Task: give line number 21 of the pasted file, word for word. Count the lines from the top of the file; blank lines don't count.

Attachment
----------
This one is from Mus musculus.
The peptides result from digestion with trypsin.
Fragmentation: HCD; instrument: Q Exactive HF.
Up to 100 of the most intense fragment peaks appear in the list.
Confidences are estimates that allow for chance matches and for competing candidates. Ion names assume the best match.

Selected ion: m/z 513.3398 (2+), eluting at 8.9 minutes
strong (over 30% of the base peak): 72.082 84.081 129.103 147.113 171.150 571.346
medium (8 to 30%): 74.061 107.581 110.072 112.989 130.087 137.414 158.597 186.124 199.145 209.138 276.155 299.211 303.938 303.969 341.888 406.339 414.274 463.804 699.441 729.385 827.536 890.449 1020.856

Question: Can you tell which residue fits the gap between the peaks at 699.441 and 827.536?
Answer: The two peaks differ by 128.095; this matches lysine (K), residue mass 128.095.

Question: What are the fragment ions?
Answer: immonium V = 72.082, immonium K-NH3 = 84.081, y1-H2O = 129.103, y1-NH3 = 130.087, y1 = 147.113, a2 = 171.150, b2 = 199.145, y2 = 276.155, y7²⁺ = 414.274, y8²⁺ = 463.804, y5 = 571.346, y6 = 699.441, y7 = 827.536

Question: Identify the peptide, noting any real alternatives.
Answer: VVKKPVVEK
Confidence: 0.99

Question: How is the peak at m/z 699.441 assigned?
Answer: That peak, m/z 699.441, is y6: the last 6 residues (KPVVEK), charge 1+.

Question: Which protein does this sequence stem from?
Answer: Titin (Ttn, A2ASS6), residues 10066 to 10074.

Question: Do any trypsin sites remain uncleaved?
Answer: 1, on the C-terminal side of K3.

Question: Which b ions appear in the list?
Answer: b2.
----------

Answer: 1, on the C-terminal side of K3.